How to Transition from Academia to Medical Communications
By Leah Persaud, PhD
Photo by Rawpixel
My Career Journey
Transitioning to industry from academia is not as hard as some may think, but it does take time. When I realized that I wanted to leave the lab bench, I prepared myself and made a plan. In this post, I share my own career journey and provide advice to help you with yours.
About two years before graduating with my PhD, I realized I wanted to work outside of the lab and began exploring “alternative” career paths for STEM PhDs. I researched careers in life science consulting, science policy, biotech equity research, medical writing, patent law, etc.
I also evaluated my skills, accomplishments, and the type of lifestyle that I wanted. Repeating lab experiments was starting to take its toll. I knew I had strong written and oral communication skills, high attention to detail, and that I worked well in teams. I was good at translating difficult concepts to a wide variety of audiences while keeping the material scientifically accurate. I also enjoyed learning about different therapeutic areas.
With all of this in mind, I found that medical communications was the best fit for me. After realizing this, I needed to learn more about what it was like working in the field—so I started to network.
Networking? How do you do that? Like many, I dreaded the thought of talking to strangers and trying to promote myself to get a job. It felt inauthentic and manipulative. I eventually learned, however, that networking is just the process of meeting new people and building relationships whether it lands you a job or not. If you approach networking with the lens of trying to learn about a person’s background and what motivates them, conversations become easier and the other person will learn more about who you are, too. By simply reaching out to learn about a person and their work, you can get helpful information about the industry and companies you are interested in and, eventually, a referral. So that’s what I did.
I attended local and national conferences and career-focused events, workshops, and panels. I met professionals in medical communications and learned about the types of companies in the field. I also reached out to alumni and 1st and 2nd degree connections on LinkedIn for informational interviews. In these 15-30-minute phone calls, I was able to get an idea of what medical writers do and the differences between their companies. I also joined the Cheeky Scientist Association (an organization dedicated to helping PhDs transition into industry) and the American Medical Writers Association where I met writers at a NY Chapter meeting.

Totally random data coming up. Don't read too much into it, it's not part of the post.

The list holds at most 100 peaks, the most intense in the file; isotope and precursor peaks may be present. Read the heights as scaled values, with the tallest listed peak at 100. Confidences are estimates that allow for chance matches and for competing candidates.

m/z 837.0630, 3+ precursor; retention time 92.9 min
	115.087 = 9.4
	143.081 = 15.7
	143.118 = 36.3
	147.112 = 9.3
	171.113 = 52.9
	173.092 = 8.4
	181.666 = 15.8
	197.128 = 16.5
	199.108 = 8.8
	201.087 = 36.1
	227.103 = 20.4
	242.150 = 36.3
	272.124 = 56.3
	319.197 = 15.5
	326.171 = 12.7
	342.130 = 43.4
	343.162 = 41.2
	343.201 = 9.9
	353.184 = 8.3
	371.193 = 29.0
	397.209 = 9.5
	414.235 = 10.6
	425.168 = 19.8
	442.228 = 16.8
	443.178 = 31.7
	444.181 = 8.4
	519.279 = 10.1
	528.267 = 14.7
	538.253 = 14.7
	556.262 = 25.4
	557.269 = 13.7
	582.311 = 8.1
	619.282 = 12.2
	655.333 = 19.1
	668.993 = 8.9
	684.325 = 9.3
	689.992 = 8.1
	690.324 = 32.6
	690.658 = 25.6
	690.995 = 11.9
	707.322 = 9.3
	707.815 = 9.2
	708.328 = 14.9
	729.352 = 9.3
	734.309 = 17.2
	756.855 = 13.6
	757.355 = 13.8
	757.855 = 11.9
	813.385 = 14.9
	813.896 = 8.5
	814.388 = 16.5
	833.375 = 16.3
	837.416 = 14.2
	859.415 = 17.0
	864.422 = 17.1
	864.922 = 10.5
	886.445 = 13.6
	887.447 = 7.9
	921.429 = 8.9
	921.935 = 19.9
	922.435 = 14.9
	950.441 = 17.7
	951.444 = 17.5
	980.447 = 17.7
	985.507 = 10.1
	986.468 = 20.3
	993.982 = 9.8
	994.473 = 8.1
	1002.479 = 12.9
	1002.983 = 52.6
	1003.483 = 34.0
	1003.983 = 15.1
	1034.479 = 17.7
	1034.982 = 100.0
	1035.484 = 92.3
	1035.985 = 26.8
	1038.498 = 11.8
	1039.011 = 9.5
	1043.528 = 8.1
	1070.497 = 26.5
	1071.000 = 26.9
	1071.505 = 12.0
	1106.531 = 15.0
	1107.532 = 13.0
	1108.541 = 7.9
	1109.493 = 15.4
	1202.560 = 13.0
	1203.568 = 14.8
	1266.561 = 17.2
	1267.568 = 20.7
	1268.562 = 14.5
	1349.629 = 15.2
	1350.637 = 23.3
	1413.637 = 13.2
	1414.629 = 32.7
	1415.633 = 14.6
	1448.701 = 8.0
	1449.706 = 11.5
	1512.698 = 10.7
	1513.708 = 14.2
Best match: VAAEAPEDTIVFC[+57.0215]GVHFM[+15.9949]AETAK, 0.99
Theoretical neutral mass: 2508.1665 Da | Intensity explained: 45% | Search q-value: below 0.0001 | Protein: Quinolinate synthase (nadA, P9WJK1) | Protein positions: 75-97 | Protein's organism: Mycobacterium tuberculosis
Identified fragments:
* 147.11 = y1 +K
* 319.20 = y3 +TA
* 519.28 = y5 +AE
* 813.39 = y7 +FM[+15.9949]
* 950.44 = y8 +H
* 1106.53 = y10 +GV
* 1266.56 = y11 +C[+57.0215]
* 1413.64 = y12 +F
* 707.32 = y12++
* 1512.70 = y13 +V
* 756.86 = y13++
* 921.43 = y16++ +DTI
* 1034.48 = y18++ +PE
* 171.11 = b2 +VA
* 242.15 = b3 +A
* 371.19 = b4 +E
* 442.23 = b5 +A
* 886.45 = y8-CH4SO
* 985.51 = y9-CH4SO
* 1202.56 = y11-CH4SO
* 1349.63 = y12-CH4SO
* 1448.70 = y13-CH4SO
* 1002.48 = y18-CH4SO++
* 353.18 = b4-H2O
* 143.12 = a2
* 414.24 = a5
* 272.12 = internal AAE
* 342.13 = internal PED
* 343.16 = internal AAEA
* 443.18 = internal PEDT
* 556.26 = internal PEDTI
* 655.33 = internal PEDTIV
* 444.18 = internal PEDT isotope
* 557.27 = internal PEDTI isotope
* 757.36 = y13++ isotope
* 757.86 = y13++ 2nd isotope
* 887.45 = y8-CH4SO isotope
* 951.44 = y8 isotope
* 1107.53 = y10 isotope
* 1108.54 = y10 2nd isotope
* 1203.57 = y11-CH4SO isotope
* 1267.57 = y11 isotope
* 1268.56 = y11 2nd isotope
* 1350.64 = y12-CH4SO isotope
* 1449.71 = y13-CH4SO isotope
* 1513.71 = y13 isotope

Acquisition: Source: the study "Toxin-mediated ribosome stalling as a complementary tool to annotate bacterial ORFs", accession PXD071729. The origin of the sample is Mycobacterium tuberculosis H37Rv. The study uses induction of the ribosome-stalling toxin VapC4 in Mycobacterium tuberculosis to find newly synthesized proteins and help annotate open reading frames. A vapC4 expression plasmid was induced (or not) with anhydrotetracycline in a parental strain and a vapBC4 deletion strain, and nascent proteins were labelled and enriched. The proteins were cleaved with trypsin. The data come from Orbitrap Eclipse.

Through these connections, I learned a lot about different types of medical communications, what it’s like to freelance vs. work for agencies vs. work for pharma, and what companies are generally looking for in a medical writer. Along the way, there were, of course, people who never responded to my requests to connect, but thankfully many did. I always made sure to send each new connection a thoughtful message to first connect and to always thank them for their time in a follow up e-mail or LinkedIn message.
I really ramped up my efforts when I was getting close to graduation. My goal was to land an industry job before graduating, and I did! I was able to get a part-time technical writing contract with a next-generation sequencing company in California. It was a perfect fit for me because it confirmed my interest in science communications and it was also remote with flexible hours so I could still focus on my full-time job hunt.
In the end, I was able to land referrals and job offers from two different medical communication agencies. One referral came quickly at the end of an informational interview. The other came after I established rapport with a medical writer for over a year. Choosing between the two offers was a tough decision because both teams seemed great, the opportunities to grow were clear, and I felt that I would mesh well with both company cultures. I even compared everything in an Excel file and calculated taxes, expenses, travel cost, health insurance, etc. to make my final decision. I eventually decided to join a healthcare communications agency in NYC.